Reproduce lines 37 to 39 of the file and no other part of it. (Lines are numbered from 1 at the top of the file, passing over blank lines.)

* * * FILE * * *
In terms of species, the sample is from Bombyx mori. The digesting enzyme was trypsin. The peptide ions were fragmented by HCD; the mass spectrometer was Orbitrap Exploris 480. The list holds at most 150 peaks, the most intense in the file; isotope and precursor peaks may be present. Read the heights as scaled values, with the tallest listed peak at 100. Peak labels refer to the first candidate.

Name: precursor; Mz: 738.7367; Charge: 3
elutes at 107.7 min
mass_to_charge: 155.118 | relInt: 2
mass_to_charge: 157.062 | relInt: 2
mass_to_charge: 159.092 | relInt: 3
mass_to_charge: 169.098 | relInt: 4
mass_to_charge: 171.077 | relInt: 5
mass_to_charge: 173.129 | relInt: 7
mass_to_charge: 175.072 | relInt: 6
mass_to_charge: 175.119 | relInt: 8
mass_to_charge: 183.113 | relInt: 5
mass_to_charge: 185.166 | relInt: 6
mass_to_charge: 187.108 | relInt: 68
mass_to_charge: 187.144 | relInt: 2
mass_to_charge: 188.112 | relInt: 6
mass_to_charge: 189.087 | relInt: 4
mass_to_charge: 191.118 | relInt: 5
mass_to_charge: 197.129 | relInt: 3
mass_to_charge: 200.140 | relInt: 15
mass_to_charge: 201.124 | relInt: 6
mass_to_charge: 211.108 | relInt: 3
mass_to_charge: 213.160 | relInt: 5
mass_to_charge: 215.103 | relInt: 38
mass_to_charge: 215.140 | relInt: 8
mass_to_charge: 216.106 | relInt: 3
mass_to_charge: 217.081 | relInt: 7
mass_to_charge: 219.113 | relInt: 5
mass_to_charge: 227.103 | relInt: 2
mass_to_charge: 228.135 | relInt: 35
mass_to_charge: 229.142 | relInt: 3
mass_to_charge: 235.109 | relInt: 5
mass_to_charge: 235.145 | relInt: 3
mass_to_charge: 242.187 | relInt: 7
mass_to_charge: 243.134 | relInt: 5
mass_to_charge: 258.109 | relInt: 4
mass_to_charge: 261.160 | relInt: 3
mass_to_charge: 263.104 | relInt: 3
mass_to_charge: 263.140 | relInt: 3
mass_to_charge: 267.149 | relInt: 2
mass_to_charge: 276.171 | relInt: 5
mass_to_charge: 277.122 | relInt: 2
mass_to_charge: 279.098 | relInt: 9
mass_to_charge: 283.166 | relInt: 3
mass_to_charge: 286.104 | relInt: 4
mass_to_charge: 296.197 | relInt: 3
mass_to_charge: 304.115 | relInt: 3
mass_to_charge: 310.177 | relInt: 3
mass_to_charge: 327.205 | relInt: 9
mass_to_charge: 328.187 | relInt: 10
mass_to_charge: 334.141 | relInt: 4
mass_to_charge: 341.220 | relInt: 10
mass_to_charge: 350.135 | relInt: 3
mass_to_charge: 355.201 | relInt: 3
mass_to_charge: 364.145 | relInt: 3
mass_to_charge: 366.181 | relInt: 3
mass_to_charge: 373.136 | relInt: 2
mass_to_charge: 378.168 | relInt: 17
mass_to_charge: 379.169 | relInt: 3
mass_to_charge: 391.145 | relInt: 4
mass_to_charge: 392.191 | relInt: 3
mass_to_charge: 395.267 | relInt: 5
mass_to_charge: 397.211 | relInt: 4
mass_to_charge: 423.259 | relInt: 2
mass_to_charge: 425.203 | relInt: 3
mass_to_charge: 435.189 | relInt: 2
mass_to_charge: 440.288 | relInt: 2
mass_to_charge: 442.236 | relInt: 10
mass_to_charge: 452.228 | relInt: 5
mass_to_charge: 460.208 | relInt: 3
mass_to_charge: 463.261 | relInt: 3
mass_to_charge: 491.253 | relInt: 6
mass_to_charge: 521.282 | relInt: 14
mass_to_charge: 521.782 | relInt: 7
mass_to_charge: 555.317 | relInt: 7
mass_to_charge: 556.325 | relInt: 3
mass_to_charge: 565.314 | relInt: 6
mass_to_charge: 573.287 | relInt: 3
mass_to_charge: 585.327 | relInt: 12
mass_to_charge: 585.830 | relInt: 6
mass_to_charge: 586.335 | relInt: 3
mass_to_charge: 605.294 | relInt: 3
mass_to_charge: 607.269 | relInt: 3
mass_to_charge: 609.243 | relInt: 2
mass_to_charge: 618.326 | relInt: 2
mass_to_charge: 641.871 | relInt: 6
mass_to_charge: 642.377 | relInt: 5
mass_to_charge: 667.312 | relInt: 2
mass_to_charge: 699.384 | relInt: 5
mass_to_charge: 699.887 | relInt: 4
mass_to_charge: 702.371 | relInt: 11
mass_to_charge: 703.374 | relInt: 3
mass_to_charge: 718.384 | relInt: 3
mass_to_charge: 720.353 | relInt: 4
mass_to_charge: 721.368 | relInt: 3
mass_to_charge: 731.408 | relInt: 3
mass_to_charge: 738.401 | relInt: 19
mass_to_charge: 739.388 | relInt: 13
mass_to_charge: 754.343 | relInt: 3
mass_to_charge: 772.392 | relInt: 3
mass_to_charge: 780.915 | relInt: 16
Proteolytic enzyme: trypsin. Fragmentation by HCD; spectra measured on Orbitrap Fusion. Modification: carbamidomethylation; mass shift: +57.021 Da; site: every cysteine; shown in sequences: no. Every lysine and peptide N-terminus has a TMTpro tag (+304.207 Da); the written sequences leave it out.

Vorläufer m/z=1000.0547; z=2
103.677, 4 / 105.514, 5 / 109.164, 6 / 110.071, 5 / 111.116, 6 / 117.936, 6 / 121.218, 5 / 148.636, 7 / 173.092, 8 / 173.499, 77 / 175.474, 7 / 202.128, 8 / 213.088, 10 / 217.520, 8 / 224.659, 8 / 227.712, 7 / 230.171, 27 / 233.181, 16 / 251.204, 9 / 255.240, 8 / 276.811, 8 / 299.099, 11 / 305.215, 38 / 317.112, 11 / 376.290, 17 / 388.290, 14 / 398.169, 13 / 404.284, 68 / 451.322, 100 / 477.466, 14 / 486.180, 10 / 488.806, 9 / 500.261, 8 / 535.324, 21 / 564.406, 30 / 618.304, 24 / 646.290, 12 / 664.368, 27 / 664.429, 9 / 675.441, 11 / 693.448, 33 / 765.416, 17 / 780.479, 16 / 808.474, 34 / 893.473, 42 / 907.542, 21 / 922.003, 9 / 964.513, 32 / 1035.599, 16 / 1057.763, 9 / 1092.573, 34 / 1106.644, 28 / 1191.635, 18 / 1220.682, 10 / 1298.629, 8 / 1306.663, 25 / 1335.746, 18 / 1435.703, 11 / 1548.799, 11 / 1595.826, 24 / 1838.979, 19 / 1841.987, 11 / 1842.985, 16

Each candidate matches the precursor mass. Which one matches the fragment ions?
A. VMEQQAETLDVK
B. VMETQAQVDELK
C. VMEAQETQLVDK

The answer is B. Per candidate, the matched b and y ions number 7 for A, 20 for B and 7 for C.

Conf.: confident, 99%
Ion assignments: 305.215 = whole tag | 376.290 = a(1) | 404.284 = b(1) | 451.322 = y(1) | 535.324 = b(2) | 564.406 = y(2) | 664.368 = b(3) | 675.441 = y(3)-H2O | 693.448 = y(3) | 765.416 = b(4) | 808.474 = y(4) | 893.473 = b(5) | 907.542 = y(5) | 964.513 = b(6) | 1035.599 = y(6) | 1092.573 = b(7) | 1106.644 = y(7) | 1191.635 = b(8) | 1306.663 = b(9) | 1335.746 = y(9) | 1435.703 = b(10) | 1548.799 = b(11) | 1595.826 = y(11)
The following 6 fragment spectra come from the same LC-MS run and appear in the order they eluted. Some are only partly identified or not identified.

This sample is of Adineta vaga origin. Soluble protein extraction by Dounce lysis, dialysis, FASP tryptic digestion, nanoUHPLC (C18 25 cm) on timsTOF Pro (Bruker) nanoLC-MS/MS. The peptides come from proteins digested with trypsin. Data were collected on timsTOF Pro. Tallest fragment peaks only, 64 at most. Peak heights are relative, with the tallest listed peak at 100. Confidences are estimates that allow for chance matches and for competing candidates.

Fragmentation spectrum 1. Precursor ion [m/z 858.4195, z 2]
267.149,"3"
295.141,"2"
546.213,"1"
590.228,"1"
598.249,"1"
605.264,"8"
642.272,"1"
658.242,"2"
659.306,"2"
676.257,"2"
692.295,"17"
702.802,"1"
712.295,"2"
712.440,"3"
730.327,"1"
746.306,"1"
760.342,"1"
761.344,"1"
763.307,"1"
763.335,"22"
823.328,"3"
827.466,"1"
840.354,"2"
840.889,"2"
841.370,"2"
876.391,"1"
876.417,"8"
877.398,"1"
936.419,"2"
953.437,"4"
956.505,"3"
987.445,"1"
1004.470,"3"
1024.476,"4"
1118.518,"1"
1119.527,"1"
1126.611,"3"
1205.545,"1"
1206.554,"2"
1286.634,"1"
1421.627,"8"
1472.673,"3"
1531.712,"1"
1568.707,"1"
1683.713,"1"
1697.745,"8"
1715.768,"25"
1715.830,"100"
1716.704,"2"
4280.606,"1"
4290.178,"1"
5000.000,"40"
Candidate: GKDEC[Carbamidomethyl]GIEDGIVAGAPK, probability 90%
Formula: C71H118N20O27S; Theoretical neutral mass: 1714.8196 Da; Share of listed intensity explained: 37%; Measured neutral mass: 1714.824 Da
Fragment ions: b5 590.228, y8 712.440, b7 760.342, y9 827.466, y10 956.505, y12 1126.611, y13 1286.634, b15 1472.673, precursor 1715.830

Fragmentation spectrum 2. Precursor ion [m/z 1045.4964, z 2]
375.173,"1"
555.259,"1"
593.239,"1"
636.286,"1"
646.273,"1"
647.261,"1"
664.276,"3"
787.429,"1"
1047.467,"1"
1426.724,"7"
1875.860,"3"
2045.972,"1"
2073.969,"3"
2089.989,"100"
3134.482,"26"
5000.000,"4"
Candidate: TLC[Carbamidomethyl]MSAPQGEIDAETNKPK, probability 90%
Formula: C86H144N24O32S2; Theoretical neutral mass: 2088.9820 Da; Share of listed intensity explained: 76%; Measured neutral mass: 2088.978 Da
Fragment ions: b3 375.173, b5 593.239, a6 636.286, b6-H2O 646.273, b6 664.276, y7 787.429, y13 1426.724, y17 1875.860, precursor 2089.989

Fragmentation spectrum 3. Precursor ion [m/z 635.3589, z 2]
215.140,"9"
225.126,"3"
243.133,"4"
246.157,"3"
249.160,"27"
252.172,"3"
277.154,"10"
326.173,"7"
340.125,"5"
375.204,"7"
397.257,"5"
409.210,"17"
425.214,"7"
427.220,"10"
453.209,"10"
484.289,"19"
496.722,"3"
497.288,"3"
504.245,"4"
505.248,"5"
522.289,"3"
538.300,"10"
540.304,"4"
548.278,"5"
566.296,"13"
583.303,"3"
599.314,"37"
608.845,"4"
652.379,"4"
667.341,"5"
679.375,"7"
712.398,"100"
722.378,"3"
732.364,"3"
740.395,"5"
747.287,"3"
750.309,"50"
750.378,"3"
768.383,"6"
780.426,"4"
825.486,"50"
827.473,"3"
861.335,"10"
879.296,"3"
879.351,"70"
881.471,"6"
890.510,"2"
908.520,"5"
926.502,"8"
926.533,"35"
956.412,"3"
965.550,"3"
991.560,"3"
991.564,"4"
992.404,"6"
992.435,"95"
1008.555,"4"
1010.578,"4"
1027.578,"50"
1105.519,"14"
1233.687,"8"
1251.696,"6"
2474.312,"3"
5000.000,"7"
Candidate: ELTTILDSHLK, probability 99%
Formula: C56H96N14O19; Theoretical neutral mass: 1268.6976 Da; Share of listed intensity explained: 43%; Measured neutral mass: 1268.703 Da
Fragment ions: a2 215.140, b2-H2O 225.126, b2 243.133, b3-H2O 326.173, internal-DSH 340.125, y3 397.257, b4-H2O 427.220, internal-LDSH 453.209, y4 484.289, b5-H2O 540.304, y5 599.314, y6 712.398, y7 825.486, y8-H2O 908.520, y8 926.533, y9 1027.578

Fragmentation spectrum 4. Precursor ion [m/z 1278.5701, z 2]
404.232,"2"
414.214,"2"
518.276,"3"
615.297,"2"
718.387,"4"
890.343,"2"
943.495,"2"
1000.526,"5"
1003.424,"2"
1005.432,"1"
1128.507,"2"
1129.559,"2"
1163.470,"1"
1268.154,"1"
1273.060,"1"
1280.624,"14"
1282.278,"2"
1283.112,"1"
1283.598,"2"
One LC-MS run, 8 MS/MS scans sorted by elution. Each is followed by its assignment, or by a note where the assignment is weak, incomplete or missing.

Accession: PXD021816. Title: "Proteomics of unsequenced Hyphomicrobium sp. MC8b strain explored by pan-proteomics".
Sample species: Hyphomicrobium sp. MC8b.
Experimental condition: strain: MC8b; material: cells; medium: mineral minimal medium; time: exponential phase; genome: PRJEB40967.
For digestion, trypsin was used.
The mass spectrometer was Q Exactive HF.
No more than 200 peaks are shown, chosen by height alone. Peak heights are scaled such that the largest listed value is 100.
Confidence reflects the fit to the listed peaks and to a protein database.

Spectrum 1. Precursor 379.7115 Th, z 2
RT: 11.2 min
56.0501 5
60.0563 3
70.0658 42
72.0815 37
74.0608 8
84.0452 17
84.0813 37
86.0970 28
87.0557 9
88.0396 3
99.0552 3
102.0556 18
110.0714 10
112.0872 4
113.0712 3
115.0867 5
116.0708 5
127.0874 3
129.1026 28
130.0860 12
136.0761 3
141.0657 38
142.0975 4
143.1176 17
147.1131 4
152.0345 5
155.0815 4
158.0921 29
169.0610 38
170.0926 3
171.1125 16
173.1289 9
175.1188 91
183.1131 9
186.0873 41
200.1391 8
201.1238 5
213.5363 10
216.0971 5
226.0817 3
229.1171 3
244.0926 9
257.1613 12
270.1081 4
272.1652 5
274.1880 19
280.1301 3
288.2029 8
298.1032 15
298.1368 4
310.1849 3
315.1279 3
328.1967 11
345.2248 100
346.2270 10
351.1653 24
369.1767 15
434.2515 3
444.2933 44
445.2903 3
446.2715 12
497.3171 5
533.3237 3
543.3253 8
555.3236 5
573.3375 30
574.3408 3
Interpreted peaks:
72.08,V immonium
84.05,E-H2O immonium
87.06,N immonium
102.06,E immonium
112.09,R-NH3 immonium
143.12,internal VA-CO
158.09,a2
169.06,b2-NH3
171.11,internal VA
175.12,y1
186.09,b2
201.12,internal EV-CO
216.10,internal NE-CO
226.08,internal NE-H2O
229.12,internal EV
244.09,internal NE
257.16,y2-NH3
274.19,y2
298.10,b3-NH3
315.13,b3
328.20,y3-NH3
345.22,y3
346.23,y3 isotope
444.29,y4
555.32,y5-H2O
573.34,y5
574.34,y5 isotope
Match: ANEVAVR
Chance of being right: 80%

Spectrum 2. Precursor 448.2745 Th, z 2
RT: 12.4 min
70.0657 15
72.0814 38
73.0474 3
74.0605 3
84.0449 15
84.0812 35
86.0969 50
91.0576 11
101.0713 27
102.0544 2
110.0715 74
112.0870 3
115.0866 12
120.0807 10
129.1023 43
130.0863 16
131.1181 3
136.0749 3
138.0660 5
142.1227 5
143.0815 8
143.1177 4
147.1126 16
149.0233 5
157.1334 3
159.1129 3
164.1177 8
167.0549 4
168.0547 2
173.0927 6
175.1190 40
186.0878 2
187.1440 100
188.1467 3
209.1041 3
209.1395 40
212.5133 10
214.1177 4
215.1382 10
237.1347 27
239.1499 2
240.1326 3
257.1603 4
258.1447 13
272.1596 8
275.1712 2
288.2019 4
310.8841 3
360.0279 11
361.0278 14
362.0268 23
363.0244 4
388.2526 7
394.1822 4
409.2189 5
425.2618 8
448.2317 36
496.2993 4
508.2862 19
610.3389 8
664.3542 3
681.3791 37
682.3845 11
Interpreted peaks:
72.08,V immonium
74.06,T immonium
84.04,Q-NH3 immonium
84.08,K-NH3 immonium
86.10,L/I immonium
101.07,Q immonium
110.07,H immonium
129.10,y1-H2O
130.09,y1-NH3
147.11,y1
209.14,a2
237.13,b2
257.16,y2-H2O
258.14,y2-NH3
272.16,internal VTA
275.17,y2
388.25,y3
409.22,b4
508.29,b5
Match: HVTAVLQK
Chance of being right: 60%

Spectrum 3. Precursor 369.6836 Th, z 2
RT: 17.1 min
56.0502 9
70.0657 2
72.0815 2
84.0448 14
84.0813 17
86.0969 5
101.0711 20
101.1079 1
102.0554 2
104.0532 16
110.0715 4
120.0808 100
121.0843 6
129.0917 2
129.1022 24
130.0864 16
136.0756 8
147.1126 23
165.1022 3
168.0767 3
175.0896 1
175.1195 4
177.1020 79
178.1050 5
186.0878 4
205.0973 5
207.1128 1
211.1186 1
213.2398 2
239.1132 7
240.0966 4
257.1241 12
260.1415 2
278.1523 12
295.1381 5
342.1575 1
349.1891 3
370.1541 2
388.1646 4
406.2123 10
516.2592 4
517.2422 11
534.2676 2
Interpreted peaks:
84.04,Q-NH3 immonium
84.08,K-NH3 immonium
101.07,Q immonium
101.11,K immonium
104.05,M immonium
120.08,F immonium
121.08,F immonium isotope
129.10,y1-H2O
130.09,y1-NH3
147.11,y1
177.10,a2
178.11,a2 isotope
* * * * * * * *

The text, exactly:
mass_to_charge: 261.160 | relInt: 3
mass_to_charge: 263.104 | relInt: 3
mass_to_charge: 263.140 | relInt: 3